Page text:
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by: NEWS-TIMES PHOTO: CHASE ALLGOOD - Throughout his trial on sex abuse charges, Pacific University vice-president Michael Mallery has alternated between staring intently at the jury and taking notes.Pacific University administrator Michael Mallery sighed with relief Tuesday afternoon after a 12-person jury found him not guilty on all five counts of child sex abuse.

The verdict in Washington County Circuit Court came in just before 5 p.m. Tuesday, March 18, after both sides presented closing arguments and the defense brought its final witnesses, including the mother of the alleged victims — who are Mallery’s relatives.

A bespectacled Mallery, gold pen in his pocket, remained stoic as he listened to Sarah Haggerty describe the family’s approach to nudity as “very free and open.” She said that when the older child was in fourth grade, she mentioned wanting Mallery to “cover up more,” and that the last time she saw the girls in a hot tub alone with a naked Mallery was 2009.

“When you saw that, did you do anything to stop it?” asked Mallery’s attorney, Richard D. Cohen of the Clackamas firm of Cohen & Coit.

“No, I was not in the hot tub at the time.”

“You observed that conduct, right?” asked Cohen.

“Yes,” replied Haggerty.

“And you didn’t do anything to bring a halt to it, is that right?”


Nightmares about zombies

For the past two weeks Mallery, 48, vice president of finance and administration at Pacific University, has been in the courtroom facing trial on five counts of first-degree sex abuse involving family members who are minors. Prosecutors, who dropped two of the counts early in the trial, say two incidents occurred in 2010 and five in 2013. The alleged victims are now ages 11 and 15.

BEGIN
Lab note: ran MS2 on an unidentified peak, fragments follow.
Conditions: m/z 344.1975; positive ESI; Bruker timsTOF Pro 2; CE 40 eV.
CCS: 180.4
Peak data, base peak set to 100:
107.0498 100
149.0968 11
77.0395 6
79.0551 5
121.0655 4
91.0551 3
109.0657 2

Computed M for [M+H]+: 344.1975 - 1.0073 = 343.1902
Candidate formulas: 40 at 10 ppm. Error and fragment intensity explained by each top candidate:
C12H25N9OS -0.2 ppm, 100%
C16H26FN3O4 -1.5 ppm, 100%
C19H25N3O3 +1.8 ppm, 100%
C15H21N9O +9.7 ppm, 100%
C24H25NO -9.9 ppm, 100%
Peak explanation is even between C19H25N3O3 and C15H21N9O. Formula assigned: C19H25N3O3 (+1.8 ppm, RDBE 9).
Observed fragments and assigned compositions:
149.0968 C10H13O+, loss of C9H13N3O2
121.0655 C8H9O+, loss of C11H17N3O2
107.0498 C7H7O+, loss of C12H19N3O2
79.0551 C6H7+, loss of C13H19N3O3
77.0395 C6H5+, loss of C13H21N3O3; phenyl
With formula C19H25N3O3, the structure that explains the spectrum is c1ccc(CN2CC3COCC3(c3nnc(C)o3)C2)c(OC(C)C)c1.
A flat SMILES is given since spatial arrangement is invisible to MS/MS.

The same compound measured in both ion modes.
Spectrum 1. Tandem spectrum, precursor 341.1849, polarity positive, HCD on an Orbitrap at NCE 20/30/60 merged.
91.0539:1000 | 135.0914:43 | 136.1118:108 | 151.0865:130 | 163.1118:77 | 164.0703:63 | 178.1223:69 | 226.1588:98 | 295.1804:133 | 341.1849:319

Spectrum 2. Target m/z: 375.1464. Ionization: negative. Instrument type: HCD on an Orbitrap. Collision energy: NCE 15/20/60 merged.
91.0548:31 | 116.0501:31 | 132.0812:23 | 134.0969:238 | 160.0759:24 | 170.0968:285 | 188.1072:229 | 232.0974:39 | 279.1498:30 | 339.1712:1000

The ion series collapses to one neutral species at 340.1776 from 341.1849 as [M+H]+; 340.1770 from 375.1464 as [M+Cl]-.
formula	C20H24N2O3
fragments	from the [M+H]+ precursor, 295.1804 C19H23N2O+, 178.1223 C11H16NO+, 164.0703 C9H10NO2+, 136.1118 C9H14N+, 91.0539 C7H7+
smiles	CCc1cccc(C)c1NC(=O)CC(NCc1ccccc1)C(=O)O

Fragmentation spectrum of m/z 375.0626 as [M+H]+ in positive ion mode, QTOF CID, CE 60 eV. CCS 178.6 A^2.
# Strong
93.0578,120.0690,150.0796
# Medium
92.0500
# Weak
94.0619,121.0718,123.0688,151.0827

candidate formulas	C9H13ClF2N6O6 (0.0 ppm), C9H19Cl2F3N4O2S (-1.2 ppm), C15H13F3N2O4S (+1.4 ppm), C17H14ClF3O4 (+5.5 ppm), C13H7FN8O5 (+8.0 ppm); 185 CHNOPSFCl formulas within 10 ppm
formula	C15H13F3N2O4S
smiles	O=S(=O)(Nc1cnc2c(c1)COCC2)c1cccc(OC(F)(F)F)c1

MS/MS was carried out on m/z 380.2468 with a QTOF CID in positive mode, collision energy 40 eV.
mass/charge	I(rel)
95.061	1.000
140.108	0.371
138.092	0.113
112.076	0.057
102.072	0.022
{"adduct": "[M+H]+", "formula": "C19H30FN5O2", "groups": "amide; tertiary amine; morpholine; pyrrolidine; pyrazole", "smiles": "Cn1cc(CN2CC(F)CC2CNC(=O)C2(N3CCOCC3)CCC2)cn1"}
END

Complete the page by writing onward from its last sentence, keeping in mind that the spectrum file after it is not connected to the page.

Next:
Mallery was arrested Jan. 21 after a Washington County grand jury returned an indictment on the charges. At his arraignment the next day, he pleaded not-guilty, posted bail and has been living with his brother in Tillamook since then. 

The accusations against Mallery surfaced last spring after the younger relative told her teacher he had touched her inappropriately. The teacher, who testified March 5, said she reported the incident to a counselor at the school, who went to the state Department of Human Services. 

In 2010, police investigated the older relative’s accusations of molestation by Mallery, but the Multnomah County district attorney’s office declined to prosecute.

Witnesses in the high-profile case have included the girls, who have accused Mallery of touching their breasts and pinching their nipples; a number of counselors and psychiatrists; several family members; and Lesley Hallick, president of Pacific University. The final witness was therapist Bridget Gessler of Mind Matters, a child and family psychiatry clinic in Beaverton, recalled in part to cover the topic of the older girl’s nightmares.

“Was there discussion between you and [the older victim] whether [Mallery] had hurt or touched her?” asked Cohen.